SendAdminAlert             : False
SettingID                  :
WriteDebugInfo             : True
WriteToSystemLog           : True
Scope                      : System.Management.ManagementScope
Path                       : \\DevBox\root\cimv2:Win32_OSRecoveryConfiguration.Name="Microsoft
                             Windows 10 Pro|C:\\WINDOWS|\\Device\\Harddisk0\\Partition3"
Options                    : System.Management.ObjectGetOptions
ClassPath                  : \\DevBox\root\cimv2:Win32_OSRecoveryConfiguration
Properties                 : {AutoReboot, Caption, DebugFilePath, DebugInfoType...}
SystemProperties           : {__GENUS, __CLASS, __SUPERCLASS, __DYNASTY...}
Qualifiers                 : {dynamic, Locale, provider, UUID}

The parameter EnableAllPrivileges allows us to manipulate the properties of this WMI object if the current Powershell host runs as Administrator.

Here is how to prevent Windows to restart automatically after a system failure :

C:\> $CrashBehaviour | Set-WmiInstance -Arguments @{ AutoReboot=$False }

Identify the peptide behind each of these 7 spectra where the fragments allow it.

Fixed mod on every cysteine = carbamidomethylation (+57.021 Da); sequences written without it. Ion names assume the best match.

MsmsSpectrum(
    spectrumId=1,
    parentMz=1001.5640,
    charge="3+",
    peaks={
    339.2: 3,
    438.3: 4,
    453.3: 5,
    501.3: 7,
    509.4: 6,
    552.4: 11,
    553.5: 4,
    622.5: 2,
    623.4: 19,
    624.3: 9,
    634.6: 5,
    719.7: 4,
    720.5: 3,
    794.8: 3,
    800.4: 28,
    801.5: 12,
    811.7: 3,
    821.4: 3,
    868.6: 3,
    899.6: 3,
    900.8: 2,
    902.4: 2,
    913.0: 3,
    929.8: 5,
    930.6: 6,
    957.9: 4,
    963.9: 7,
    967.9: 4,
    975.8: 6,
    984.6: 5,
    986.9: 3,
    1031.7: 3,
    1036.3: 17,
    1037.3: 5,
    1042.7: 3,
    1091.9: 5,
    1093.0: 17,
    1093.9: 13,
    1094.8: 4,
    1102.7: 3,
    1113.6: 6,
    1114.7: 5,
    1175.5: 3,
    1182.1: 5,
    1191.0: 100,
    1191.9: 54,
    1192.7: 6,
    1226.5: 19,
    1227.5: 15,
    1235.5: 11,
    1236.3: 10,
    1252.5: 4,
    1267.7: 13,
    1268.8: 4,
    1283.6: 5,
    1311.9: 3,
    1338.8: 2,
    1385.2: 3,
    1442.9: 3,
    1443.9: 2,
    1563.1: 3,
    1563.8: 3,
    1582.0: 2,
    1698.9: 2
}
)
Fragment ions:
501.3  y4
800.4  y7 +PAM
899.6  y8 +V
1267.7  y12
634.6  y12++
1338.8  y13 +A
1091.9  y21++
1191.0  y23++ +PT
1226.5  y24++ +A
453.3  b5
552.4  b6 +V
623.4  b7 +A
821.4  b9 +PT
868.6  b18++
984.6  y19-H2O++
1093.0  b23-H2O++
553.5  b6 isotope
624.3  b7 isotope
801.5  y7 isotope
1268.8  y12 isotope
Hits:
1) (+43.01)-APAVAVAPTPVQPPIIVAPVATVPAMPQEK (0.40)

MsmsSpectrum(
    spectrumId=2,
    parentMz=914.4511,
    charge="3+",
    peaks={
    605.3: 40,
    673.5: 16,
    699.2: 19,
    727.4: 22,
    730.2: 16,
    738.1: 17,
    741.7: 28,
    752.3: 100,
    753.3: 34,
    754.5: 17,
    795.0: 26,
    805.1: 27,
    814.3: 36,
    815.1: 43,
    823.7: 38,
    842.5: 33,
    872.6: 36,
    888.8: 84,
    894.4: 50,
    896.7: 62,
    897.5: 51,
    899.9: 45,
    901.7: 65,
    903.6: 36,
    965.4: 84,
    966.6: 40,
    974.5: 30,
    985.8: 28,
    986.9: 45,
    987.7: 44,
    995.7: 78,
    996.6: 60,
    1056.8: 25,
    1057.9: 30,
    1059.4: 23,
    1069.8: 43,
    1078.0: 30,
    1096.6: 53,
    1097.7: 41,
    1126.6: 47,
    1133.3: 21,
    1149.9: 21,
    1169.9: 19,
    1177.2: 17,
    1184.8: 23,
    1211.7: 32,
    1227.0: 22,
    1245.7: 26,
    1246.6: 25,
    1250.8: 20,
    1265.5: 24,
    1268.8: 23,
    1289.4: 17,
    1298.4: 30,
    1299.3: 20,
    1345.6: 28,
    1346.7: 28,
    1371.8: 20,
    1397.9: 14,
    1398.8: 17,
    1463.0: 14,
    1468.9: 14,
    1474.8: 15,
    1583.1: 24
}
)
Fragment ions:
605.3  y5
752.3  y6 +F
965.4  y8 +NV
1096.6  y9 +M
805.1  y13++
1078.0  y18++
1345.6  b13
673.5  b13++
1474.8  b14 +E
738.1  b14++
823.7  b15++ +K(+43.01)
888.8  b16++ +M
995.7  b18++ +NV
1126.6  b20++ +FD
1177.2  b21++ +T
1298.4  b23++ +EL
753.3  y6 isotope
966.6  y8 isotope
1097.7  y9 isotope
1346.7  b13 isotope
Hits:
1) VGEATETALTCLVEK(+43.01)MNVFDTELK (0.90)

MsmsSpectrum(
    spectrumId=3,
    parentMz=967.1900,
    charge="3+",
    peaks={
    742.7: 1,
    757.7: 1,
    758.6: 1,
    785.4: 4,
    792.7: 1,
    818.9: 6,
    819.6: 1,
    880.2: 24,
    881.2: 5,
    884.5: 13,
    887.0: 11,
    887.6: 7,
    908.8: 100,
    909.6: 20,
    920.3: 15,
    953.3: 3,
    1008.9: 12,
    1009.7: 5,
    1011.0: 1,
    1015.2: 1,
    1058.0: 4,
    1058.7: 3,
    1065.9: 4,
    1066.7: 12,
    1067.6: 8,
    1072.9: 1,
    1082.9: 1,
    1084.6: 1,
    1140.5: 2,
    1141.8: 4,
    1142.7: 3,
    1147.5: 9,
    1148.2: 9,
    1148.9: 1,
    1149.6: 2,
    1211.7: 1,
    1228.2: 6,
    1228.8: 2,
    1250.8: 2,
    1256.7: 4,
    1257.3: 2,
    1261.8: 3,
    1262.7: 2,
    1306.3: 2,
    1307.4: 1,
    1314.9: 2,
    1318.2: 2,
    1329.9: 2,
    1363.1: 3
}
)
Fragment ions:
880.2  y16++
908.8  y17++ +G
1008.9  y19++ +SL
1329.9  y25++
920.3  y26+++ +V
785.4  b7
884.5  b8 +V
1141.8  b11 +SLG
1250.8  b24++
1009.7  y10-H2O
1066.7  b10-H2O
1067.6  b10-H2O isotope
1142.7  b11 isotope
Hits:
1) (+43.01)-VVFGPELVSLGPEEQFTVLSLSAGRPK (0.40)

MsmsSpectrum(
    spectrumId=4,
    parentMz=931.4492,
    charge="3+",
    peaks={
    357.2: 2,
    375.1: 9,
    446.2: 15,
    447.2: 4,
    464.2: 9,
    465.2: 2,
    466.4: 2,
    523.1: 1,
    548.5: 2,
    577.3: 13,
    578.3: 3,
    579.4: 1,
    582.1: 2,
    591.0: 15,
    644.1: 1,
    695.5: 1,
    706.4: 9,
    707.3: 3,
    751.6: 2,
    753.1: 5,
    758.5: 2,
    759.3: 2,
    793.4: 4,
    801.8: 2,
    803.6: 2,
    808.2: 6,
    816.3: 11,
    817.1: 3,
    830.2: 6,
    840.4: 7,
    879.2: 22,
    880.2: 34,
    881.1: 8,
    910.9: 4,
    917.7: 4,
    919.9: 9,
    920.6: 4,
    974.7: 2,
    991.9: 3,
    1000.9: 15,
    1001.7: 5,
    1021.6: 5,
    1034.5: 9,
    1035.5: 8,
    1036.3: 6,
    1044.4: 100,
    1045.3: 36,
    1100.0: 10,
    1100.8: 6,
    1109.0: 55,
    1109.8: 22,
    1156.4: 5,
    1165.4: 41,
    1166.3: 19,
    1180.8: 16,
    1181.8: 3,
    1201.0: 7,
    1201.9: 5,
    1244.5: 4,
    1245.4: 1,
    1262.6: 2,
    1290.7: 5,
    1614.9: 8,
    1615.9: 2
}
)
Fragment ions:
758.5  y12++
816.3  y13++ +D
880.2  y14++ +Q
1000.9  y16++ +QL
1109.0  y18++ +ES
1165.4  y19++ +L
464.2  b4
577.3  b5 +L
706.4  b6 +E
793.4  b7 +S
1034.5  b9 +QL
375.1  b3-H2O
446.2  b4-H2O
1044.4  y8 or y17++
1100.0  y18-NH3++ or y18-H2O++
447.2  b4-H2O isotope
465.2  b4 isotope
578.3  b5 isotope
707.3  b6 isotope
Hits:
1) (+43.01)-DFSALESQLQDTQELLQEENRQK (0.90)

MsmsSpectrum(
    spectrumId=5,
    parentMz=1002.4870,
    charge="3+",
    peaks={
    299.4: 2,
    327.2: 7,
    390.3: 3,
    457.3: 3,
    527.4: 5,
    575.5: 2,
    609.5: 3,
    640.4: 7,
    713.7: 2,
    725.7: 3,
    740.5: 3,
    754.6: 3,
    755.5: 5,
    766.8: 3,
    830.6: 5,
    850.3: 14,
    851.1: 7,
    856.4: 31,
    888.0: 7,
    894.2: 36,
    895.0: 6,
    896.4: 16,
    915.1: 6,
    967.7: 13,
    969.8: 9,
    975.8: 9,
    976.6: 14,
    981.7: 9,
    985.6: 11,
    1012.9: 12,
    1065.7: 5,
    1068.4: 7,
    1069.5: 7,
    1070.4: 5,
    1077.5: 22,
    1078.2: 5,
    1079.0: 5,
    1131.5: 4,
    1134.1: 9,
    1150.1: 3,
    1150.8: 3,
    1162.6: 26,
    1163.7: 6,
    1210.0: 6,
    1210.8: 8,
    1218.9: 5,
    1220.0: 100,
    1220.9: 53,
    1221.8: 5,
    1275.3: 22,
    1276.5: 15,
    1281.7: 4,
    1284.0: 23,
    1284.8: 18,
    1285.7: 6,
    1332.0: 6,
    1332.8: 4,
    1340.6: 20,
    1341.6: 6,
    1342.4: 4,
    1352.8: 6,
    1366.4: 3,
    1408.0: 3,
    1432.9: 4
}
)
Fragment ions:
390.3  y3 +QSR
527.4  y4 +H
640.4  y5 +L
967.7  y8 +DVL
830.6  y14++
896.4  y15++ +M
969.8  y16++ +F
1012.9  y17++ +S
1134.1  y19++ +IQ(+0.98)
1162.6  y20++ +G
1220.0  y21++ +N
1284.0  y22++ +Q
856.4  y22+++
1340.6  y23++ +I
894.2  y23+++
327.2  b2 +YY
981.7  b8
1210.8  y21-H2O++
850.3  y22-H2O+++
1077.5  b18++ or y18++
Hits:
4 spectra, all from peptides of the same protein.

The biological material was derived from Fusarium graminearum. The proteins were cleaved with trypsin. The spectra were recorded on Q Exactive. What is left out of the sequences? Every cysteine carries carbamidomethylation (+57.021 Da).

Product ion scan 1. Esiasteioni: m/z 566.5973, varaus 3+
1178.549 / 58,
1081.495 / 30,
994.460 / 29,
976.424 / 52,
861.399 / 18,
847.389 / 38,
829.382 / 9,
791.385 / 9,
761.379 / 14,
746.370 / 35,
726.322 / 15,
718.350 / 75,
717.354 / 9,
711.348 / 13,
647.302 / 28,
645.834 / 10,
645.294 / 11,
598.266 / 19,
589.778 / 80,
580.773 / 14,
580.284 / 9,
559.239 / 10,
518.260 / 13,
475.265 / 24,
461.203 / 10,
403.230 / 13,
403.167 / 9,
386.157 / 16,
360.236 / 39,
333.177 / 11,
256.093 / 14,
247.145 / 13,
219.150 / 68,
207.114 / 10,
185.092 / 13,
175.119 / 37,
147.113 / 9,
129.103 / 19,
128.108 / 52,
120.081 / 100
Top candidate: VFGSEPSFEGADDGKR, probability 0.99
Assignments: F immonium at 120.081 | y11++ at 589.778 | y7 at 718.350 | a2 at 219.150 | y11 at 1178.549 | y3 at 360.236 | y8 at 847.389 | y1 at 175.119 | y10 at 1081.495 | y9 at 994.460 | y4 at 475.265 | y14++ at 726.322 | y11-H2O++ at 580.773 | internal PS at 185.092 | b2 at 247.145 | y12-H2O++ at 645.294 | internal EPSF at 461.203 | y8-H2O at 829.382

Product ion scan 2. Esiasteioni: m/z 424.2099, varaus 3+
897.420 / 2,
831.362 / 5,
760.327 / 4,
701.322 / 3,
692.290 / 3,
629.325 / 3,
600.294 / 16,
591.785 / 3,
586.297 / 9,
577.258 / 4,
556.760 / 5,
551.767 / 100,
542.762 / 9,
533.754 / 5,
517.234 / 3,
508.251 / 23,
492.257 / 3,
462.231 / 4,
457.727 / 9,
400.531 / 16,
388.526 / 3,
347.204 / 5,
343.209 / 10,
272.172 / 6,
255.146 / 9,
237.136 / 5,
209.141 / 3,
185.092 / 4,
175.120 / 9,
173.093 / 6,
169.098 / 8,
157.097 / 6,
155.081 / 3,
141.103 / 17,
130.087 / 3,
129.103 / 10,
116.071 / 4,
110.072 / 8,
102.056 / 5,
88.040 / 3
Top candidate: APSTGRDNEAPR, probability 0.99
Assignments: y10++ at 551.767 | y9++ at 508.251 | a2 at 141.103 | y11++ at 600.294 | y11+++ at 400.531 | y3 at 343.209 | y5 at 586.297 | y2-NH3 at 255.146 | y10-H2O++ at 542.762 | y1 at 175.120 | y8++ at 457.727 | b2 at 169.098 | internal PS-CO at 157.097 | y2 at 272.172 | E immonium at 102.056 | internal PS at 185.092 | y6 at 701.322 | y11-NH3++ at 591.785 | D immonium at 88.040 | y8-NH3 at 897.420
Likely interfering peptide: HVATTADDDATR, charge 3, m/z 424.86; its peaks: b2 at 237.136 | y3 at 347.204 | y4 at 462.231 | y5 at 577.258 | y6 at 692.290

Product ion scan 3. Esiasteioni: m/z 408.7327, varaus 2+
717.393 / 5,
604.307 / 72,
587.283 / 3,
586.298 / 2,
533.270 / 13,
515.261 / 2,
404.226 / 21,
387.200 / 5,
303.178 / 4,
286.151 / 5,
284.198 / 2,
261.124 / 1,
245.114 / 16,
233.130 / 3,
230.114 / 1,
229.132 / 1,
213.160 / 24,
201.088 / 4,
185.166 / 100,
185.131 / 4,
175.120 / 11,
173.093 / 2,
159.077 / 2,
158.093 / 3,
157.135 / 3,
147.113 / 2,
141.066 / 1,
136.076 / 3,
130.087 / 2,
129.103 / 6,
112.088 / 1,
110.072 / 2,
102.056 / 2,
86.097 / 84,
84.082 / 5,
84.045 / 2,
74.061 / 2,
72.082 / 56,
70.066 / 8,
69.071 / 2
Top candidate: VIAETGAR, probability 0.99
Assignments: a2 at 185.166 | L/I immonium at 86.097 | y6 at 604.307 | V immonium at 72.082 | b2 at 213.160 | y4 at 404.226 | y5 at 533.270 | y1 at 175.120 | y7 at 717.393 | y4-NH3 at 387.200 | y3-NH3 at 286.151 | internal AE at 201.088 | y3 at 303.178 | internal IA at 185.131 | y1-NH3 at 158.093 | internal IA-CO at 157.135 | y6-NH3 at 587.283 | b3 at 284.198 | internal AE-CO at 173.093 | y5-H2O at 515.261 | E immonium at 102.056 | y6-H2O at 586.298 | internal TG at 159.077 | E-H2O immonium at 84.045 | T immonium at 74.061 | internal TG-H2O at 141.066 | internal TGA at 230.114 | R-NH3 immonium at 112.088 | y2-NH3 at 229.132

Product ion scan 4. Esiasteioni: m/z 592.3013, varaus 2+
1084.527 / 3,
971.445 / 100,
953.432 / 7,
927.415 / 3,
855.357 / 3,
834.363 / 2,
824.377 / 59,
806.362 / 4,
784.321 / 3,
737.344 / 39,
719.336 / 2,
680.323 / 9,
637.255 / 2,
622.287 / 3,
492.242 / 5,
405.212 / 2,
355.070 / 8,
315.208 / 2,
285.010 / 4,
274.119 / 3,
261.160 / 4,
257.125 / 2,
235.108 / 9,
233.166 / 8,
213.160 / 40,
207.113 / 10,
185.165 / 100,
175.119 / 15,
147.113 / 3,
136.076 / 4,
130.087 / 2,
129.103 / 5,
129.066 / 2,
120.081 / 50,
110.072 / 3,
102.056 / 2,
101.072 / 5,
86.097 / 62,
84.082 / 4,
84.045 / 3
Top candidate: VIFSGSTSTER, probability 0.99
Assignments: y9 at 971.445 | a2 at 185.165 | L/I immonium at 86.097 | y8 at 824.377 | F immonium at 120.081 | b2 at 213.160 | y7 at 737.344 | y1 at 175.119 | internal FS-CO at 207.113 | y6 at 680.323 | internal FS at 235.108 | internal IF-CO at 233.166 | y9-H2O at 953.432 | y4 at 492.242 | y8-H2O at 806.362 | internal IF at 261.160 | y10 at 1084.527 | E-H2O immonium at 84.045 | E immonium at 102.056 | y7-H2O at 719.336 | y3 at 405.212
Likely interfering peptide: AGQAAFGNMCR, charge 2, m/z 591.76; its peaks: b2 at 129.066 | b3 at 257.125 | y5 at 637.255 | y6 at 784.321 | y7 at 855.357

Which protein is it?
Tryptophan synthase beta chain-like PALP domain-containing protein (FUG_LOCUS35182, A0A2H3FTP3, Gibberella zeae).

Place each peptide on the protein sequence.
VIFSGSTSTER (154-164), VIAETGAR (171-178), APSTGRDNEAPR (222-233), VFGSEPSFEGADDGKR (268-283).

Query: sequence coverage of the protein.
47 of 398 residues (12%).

DebugFilePath           Name                                                             SettingID
-------------           ----                                                             ---------
%SystemRoot%\MEMORY.DMP Microsoft Windows 10 Pro|C:\WINDOWS|\Device\Harddisk0\Partition3

Now, we are going to configure the type of memory dump: small, kernel, or complete.
Here are the possible values and their meaning :

  • 0 = None
  • 1 = Complete memory dump
  • 2 = Kernel memory dump
  • 3 = Small memory dump

Here is how to configure Windows to save full dumps.
I had some difficulties to make it work using the variable $CrashBehaviour, so here is how to do it :

C:\> Get-WmiObject -Class Win32_OSRecoveryConfiguration -EnableAllPrivileges |
>> Set-WmiInstance -Arguments @{ DebugInfoType=1 }

DebugFilePath           Name                                                             SettingID
-------------           ----                                                             ---------
%SystemRoot%\MEMORY.DMP Microsoft Windows 10 Pro|C:\WINDOWS|\Device\Harddisk0\Partition3